Back into the solo actor realm, regional playwright and author, professional stage director and TCU theatre professor Thomas J. Walsh brought his spooky yet poignant PLEADING INFINITY to Richardson’s Core Theatre, as part of The Dramatist Guild Reading Series. The quirky, engaging show featured veteran actor and Texas Weslayan professor Richard Haratine. Negotiating plot twists reminiscent of The Twilight Zone, the solo actor plays a screenwriter revealing conversationally his life experiences relating to Hollywood, near death moments, birth, ghostly haunting, UFO visitation, the nature of art and the universe’s emergence.

Richard Haratine in T.J. Walsh’s Pleading Infinity

Beautifully crafted as a literary work and acted equally well, the show provides intrigue and charm as it glides towards completion as a work. It’s had two other readings, in Fort Worth and New York City. Superior script by Walsh meets sterling performance by Haratine. Look for a full regional mounting in 2020. The Core Theatre, Richardson TX http://www.thecoretheatre.org

Je ne regretted rien: 2019 unfolded as the first year in a decade without Trinity Shakespeare Festival at TCU in Fort Worth. The brainchild of TCU professors and nationally respected theatre artists, Dr. Harry Parker (managing director) and Dr. T.J.Walsh (founding artistic director), it operated with TCU funding as an AEA Small Professional Theatre. Not only did it provide superb performance opportunities with decent pay to regional and national professional actors, directors and designers, it incorporated TCU students. The opportunity to work beside national caliber artists provided them with a unique, educational experience to take forward into professional lives as artists. I never missed a production, often returned for a second divine pass. I interviewed an array of committed TSF actors, directors and designers. All described the level of national respect TSF earned for the caliber of artistry demonstrated… how they believed that elevated the national perception of performance art in the region as well as supported them in their chosen careers. With the exception of the Tony Award-winning Dallas Theater Center, no other North Texas company has achieved comparable status. To lose it through administrative dictum, no recourse, and to deny its eager audiences the yearly delight of professional Shakespeare performance TSF provided breaks my heart. My critical year revolved around anticipation of the Festival and the absolute joy I felt attending and writing about it. It was always the high point of the season. There’s an emptiness I feel now, echoing the unforgivable loss to the region’s art. Thank you to all who made it possible for ten wonderful years.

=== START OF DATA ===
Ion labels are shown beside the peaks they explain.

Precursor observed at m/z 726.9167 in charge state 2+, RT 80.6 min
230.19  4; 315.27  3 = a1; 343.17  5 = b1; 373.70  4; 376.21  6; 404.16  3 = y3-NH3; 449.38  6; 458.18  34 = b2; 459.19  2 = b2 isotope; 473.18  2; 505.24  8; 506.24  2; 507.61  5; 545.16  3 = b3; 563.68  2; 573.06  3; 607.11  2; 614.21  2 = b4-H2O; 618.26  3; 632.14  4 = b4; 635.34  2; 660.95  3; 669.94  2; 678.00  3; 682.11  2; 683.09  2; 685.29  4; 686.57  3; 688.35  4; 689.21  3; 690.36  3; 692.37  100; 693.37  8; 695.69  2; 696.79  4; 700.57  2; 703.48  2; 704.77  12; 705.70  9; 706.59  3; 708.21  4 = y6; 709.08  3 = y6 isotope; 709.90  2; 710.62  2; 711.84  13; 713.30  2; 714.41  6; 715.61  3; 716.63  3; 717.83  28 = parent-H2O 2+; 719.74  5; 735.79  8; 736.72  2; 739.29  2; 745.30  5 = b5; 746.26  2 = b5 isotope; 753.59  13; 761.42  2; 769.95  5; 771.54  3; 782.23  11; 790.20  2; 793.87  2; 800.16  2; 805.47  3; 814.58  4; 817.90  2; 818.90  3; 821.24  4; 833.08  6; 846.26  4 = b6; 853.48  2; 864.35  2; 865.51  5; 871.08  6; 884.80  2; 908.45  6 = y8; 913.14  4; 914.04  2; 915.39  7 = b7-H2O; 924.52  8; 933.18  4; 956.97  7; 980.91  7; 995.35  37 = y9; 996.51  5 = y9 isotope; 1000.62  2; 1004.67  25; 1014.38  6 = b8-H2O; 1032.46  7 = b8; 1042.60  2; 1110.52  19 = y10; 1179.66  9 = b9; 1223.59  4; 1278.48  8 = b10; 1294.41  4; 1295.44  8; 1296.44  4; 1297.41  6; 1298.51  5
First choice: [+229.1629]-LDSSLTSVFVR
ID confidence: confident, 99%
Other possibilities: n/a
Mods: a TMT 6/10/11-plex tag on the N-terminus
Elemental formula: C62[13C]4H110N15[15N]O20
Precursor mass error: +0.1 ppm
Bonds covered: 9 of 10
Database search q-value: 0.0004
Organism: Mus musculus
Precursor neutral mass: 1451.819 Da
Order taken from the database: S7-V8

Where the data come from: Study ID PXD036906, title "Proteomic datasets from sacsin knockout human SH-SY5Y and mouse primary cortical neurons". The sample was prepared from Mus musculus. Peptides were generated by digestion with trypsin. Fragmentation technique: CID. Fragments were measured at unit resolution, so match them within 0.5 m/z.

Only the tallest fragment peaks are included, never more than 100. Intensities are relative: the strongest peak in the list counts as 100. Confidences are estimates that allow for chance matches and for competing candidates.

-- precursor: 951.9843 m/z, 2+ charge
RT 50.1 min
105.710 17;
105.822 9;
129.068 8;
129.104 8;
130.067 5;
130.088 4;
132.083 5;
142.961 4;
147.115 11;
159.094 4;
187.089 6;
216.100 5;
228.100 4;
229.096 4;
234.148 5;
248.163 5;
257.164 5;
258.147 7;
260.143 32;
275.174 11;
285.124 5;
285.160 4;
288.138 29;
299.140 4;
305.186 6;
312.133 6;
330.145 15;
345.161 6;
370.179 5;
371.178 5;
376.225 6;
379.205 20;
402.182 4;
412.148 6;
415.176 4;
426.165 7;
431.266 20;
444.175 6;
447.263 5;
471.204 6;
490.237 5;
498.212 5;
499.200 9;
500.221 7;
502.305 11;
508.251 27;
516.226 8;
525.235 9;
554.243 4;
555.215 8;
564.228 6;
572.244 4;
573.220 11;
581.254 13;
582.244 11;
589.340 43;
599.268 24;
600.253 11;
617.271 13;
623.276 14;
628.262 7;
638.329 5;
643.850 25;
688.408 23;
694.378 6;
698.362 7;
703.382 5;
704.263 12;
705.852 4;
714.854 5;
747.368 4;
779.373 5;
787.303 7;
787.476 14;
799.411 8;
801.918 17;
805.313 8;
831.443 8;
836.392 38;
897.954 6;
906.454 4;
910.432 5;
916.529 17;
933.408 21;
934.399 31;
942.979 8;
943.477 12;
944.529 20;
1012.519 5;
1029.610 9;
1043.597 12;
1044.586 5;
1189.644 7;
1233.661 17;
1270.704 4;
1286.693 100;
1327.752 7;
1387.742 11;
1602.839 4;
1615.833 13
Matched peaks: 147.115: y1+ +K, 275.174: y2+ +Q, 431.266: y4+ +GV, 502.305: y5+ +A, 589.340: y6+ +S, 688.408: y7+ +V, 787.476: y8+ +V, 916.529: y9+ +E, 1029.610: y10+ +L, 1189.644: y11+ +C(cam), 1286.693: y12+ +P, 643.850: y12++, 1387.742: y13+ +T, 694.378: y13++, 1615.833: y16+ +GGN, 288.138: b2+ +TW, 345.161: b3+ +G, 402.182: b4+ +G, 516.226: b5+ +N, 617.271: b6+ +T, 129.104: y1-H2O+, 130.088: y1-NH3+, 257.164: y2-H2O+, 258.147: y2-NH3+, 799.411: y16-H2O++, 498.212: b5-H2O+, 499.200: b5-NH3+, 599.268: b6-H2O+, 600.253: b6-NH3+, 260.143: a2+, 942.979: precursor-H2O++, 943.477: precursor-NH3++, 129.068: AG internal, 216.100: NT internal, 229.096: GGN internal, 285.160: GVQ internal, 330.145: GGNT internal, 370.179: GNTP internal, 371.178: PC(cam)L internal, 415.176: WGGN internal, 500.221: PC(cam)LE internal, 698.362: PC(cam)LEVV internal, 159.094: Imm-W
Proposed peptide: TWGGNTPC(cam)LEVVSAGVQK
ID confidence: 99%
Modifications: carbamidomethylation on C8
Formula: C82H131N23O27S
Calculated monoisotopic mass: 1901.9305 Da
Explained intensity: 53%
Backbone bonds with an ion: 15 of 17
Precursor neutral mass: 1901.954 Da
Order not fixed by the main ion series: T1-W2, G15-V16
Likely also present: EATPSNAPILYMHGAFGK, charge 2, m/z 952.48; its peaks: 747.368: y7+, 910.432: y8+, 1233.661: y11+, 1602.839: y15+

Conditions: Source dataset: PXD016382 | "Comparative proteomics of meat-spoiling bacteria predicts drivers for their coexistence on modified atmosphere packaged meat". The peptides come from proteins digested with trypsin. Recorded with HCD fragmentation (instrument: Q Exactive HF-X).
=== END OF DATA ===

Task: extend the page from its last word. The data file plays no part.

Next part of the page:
“…But this
rough magic
I here abjure, and when I have
required
Some heavenly music, which
even now I do.
To work mine end upon their
senses that
This airy charm is for, I’ll break
my staff,
Bury it certain fathoms in the
earth.
And deeper than did ever
plummet sound
I’ll drown my book.”
Act 5, Scene1: THE TEMPEST

Have a glorious year of live theatre, y’all.
Let’s send Peace and Compassion throughout the world.